miércoles, 23 de diciembre de 2020

Management of the covid19 pandemic, individual and social barriers (social justice), by Juan Gérvas and Meredes Pérez

Pandemics are not health problems but social ones, like almost all questions around infectious diseases (with the good understanding that medicine and public health theirselves are more politics than clinical work). That is, for example, to end cholera what is needed are not antibiotics and vaccines but political decisions that ensure the supply of drinking water and the purification of wastewater.

Thus, in addition, will be avoided cholera and many other diseases that are transmitted by water.

For this reason, the covid19 pandemic has made evident the problems of social justice in a society that has done little in “social medicine”. A pragmatic social justice approach, addressing both health disparities and access barriers, should inform pandemic management (1).

Unfortunately, it is easy to see only personal responsibilities and ignore the public component (2).

A good example is the proposal for "Swiss cheese model" published in the New York Times, with an ideology that burdens the individual with the weight of the barriers against the covid19 pandemic (3). 

“Multiple layers of protection, imagined as cheese slices, block the spread of the new coronavirus, SARS-CoV-2, the virus that causes covid19. No one layer is perfect; each has holes, and when the holes align, the risk of infection increases. But several layers combined — social distancing, plus masks, plus hand-washing, plus testing and tracing, plus ventilation, plus government messaging — significantly reduce the overall risk”.

This proposal, of implicit neoliberal ideology and lacking in solidarity, comes to be accepted by many people, without realizing their presumptions.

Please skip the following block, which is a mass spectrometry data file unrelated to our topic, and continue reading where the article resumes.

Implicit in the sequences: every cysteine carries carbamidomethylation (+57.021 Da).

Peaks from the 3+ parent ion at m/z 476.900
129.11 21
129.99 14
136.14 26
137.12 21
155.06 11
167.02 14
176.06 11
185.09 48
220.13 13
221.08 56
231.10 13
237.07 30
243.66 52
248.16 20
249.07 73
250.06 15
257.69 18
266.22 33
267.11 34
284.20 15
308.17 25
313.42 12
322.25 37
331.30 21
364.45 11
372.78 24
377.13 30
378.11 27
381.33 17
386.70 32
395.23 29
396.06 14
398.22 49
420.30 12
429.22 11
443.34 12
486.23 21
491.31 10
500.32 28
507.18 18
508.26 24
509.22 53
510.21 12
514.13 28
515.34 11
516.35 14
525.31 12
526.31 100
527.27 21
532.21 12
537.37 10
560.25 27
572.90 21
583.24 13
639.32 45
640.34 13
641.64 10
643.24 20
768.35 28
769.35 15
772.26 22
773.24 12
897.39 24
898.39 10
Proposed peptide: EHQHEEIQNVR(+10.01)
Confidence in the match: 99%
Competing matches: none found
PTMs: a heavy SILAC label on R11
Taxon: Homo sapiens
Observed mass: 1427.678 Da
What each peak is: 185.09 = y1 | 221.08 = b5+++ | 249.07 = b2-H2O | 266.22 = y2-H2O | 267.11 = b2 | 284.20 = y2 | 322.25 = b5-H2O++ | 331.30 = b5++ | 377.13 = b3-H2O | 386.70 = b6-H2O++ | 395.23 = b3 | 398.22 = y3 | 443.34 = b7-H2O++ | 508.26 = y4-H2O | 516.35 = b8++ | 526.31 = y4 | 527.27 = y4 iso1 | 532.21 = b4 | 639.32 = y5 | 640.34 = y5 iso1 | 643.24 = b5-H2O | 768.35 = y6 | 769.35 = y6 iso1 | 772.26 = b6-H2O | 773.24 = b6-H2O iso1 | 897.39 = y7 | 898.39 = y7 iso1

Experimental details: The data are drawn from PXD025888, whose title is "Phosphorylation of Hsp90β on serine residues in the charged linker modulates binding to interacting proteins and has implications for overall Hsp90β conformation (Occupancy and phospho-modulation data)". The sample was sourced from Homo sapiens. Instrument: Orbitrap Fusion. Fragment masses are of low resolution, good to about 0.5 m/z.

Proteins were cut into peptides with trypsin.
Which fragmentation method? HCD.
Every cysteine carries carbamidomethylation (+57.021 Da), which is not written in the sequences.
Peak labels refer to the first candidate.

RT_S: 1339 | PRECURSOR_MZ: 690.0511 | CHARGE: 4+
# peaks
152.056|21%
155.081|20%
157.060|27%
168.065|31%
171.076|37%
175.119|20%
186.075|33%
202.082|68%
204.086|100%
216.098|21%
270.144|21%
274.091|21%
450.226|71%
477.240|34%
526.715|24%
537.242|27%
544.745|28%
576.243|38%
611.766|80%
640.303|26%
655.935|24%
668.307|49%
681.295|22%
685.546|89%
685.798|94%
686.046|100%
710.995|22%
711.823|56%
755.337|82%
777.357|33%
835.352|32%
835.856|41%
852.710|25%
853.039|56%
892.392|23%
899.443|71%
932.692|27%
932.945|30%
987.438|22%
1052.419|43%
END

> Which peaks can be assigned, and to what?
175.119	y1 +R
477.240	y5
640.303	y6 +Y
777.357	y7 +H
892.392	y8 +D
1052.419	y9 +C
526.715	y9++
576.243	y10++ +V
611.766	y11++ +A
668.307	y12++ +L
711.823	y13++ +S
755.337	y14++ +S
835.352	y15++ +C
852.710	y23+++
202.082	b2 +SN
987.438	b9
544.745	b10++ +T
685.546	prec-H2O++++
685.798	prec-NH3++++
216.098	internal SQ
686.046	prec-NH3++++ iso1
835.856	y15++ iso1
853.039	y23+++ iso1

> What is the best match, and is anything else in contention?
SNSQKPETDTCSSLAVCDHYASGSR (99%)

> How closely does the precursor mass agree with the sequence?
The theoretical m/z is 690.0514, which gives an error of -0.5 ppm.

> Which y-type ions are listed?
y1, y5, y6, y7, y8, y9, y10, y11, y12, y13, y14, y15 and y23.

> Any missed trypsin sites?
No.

You can compare the American figure published in the New York Times with the figure that we propose below. Please look for the differences (and matches).


Mental images of the covid19 pandemic tend to over-imagine individual responsibilities.

These images include assumptions and ideology that we accept without thinking.

It is time to have a broad vision that also highlights the social justice that we need to provide an effective and supportive response.

Juan Gérvas, Doctor of Medicine, retired rural general practitioner, CESCA Team, Madrid, Spain jjgervas@gmail.com  @JuanGrvas

Mercedes Pérez-Fernández, Specialist in Internal Medicine, retired general practitioner, CESCA Team, Madrid, Spain mpf1945@gmail.com 

Member of NoGracias

NOTE.- The drawing with the proposal for social justice measures, on the ideas of the signatories, of his grandson Juan Gérvas Zorrilla. In case of reproduction, mention of the intellectual authors and the cartoonist would be appreciated.



1 DeBruin D et al. Social justice in pandemic preparedness. Am J Public Health. 2012 April; 102(4): 586–591.


2 Gérvas J. Culpabilizando a la población de la mortalidad por covid19 en España. Salud, dinero y atención primaria. 20 diciembre 2020


3 Roberts S. The Swiss Cheese Model of Pandemic Defense. New York Times. 7 December 2020.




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